Breaking History: How to Achieve Truth in Historical Storytelling
“We all know that Art is not truth. Art is a lie that makes us realize truth…” – Picasso
The temptation to write historically based scripts is a strong one for many writers, and with good reason. The setting, the plot, the characters… even some of the dialogue may appear to have been already decided. Because of this, a writer can get the impression that they practically write themselves. This is one of the greatest benefits of the genre.
It’s also the genre’s greatest problem. The fact so many details appear to have been worked out in advance by reality often makes writers hesitant to make valuable – even vital – changes. As a professional script reader, I see writers make this mistake every year. Instead of being inspired, they write only what transpired – as if the past was untouchable, protected under glass like a museum display. The history buff in me understands this assumption, that the real history of an event couldn’t possibly be improved on, but the reader in me knows the sacrilegious truth: To fully dramatize a story, sometimes you have to make changes. You have to break the museum glass.
Consider your last trip to the grocery store. Maybe you heard a good song on the drive in. Maybe you forgot an item from your list or ignored the list entirely. Maybe you waited in a long line to check out and maybe you enjoyed a chat with the clerk as you were rung up. If you’re a good writer, I’ve no doubt that you could script these events in a way that would put me right in the scene. I’d smell the fresh greens in the produce section and feel the resistance from a wobbly-wheeled cart. The sense of place could be perfect but that still wouldn’t change the fact these plot details – however accurate – don’t add up to a strong sense of story. It might be tempting to say “that’s how it really happened,” but when a writer commits to turning an historical event into a film, making the changes necessary to provide a strong sense of story is part of that commitment. The reason for this is because the promise of a cinematic sense of story – the way a film transports us to another world and makes us feel the character’s physical and emotional stakes as if they were our own – is a key part of the covenant between a film and its audience. It’s what makes people willing to spend time and money on historical films when they could easily look up the relevant facts for themselves.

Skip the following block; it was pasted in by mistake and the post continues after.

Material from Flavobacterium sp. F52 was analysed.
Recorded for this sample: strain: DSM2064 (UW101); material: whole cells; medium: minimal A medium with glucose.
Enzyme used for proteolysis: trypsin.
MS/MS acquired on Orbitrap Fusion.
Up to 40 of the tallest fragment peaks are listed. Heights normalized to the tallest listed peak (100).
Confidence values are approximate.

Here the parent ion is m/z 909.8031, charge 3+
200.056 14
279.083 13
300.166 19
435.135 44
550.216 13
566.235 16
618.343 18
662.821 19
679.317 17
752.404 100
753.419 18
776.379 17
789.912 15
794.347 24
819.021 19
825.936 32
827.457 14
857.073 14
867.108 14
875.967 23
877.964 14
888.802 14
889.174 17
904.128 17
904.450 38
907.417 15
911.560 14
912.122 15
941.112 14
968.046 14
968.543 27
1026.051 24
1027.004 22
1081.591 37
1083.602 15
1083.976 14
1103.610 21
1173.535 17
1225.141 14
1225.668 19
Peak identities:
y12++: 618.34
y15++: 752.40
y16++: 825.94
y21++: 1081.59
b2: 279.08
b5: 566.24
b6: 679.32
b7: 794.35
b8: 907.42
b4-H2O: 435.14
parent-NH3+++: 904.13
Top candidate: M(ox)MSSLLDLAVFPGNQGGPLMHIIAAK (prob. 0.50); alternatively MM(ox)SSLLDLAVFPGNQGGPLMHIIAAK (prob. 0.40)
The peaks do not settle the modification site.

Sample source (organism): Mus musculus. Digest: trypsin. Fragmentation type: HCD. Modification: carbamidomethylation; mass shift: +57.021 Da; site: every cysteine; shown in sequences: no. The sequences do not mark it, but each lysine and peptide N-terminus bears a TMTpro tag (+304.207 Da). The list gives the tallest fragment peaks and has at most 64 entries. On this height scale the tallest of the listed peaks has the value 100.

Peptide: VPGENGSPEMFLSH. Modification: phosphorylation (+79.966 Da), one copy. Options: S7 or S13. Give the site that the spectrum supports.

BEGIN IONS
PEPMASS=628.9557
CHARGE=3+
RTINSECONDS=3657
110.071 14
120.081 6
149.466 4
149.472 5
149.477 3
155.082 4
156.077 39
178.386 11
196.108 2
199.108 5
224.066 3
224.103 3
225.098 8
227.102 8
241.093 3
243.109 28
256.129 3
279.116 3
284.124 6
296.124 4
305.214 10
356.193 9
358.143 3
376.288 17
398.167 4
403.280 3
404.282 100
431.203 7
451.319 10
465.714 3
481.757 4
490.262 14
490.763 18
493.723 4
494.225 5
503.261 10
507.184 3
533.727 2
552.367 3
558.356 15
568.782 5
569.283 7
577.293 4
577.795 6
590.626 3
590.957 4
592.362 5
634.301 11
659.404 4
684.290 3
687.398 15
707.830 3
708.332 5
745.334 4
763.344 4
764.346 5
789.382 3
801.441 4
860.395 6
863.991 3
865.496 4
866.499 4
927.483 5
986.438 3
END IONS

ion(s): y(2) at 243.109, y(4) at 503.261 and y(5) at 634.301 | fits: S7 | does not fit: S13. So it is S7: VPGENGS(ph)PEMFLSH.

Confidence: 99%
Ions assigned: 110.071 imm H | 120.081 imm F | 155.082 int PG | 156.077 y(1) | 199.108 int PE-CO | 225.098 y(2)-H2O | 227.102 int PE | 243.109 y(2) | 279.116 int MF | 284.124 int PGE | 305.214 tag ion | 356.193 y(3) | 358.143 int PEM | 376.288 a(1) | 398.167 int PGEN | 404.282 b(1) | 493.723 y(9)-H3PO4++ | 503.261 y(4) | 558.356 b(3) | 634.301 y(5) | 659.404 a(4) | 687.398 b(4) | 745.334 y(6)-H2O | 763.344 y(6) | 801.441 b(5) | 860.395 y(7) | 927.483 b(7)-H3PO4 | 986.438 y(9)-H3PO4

Sometimes, the glass breaks can be small. In the film Argo, for example, the plane tickets to bring the stranded Americans home are cancelled and then repurchased by the American government at the last possible minute, and the Americans later find their plane being chased down the runway by a convoy of Iranians waving guns. In all likelihood, neither of these events happened. Yet the Oscar-nominated script benefits from these ‘lies’ because, as Picasso might say, they make us realize a truth: The Americans really did risk their lives every time they interacted with someone in the airport (even when just picking up their tickets) and they really were in danger until the moment they left Iranian airspace. Without these ‘lies’ the myriad potential dangers and heart-stopping suspense faced by the Americans when these events actually happened might not have been so successfully conveyed.
In other scripts, the glass breaks are larger and go straight to the heart of the film. It would’ve been easy for someone to write a version of Titanic that resembled the grocery store example given above: Here is a real life situation (the sinking of the Titanic) and the plot points it contained (hubris, class division, too few life boats, etc…). However, despite the fact all those points and more were covered in the 1997 film, the words that often come up when people describe it are ‘love story.’ By making the film about two almost entirely fictional characters, James Cameron took a sledgehammer to the glass surrounding the history of the Titanic. He also created a compelling story which dramatized the reality – the distance between the classes, the hubris in prioritizing opulence over safety, the couples ripped apart by icy waters – to a degree that a simple reenactment, however accurate, couldn’t hope to match.
In our next post on this topic, we’ll go over the other type of creative destruction most often lacking in historical scripts: Creating compelling flaws in historical figures (aka, breaking the statuary).
Kathleen Cromie is a professional script analyst and playwright. Her plays have been produced in America, the UK, and France (in translation).